AboutLawrence Kramer (b. 1946) grew up in Philadelphia and New York and was educated at the University of Pennsylvania and at Yale. A prizewinning composer whose works have been performed throughout the United States and Europe, he holds the position of Distinguished Professor of English and Music at Fordham University. He is the author of sixteen books and the longtime editor of the journal Nineteenth-Century Music. His scholarly work has been translated into ten languages and has been the subject of session meetings at scholarly societies and symposiums in the United States, Europe, Brazil, and China.
Kramer’s books on music and culture include, most recently, The Hum of the World: A Philosophy of Listening (University og California Press, 2019); Song Acts: Writings on Words and Music (Brill, 2017); a trilogy on musical understanding comprised of The Thought of Music (University of California Press, 2016), winner of the 2017 ASCAP Virgil Thomson Award for Outstanding Music Criticism, Expression and Truth: On the Music of Knowledge (California, 2012), and Interpreting Music (California, 2010); and Why Classical Music Still Matters (California, 2007). Musical Meaning and Human Values (Fordham University Press, 2009), co-edited with Keith Chapin, is a collection based on an international conference held in Kramer’s honor in 2007.
The 2007 conference featured the premiere of seven songs for voice and cello to texts adapted from Nietzsche’s The Gay Science, since then incorporated in an eleven-song cycle, “Bearing the Light,” performed in New York City in 2014. The premiere marked a return to composition after fifteen years of intensive work in musicology. Performances have steadily followed across the United States and Europe, with premieres in New York, Santa Fe, San Francisco, London, Edinburgh, Oxford, Cambridge, Vienna, Graz, Ghent, and Stockholm. Kramer’s quartet movement “Clouds, Wind, Stars” won the Composers Concordance “Generations” Prize in 2013. His music has also won competitions by the Hartford Opera Theater and Ensemble for These Times. “Star and Shadow” for trumpet and piano (another competition winner) appeared on CD/mp3 in 2014.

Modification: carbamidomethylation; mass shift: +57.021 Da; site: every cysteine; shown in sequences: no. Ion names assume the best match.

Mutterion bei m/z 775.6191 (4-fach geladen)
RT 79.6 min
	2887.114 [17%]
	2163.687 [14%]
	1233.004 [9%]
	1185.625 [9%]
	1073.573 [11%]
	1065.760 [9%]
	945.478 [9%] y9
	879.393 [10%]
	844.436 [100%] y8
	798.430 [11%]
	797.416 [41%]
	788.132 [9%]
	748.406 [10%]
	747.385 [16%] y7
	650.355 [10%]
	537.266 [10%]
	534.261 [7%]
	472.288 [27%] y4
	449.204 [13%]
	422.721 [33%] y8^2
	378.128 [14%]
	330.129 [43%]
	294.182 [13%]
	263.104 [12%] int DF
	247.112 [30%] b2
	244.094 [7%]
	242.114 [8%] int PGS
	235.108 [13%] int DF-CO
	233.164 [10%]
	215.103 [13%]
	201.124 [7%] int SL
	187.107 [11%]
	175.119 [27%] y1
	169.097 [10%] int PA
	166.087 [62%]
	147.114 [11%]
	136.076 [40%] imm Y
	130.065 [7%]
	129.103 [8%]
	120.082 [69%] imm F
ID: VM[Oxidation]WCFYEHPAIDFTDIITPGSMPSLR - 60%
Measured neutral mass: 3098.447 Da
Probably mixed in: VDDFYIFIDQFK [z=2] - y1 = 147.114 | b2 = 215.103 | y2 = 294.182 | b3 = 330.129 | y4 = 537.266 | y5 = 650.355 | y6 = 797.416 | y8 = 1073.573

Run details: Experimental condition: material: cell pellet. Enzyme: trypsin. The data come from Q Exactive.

Other recent performances include Pulsation for Piano Quartet (Ghent, Belgium, 2013); Songs and Silences to Poems by Wallace Stevens (London, 2013; Belgrade, 2014); five string quartets: nos. 2 and 6 (New York City, 2013), 4 (New York City, 2018), 5 (New York City, 2015), and 7 (New York City, 2016; Bern Switzerland, 2017); “Bearing the Light” for voice and cello (Durham, N. C., 2014); “A Short History (of the 20th Century)” for voice and percussion (Krakow, Poland, 2012; New York City 2014); “Sand Dunes” for unaccompanied flute (Salvador, Brazil, 2014); “Aftermath: Four Songs of the Civil War” for tenor and piano (New York City, 2015); “Nimbus” (two songs from Walt Whitman’s Drum-Taps for tenor and piano; Cambridge, Mass., 2015); Six Nietzsche Fragments for baritone, violin, and piano (New York City, 2015); Erat Hora (six songs to texts by Ezra Pound for soprano, baritone, and piano; New York City, 2016); “The Stillness in the Air”: Six Poems of Emily Dickinson for mezzo soprano and piano, New York City, 2017; Sonata for Violin and Piano, New York City, 2017; “Wingspan” for String Sextet, New York City, 2017; “Cloud Shadows” for Violin and Piano (New York City, 2018); Ricercar for Unaccompanied Cello (San Francisco, 2018); Part Songs for Mixed Chorus (New York City, 2019); “The Distances” for Piano Quartet (New York City, 2019); and String Quartet no. 8 (internationally via Zoom, 2020).
Work Shared in CORE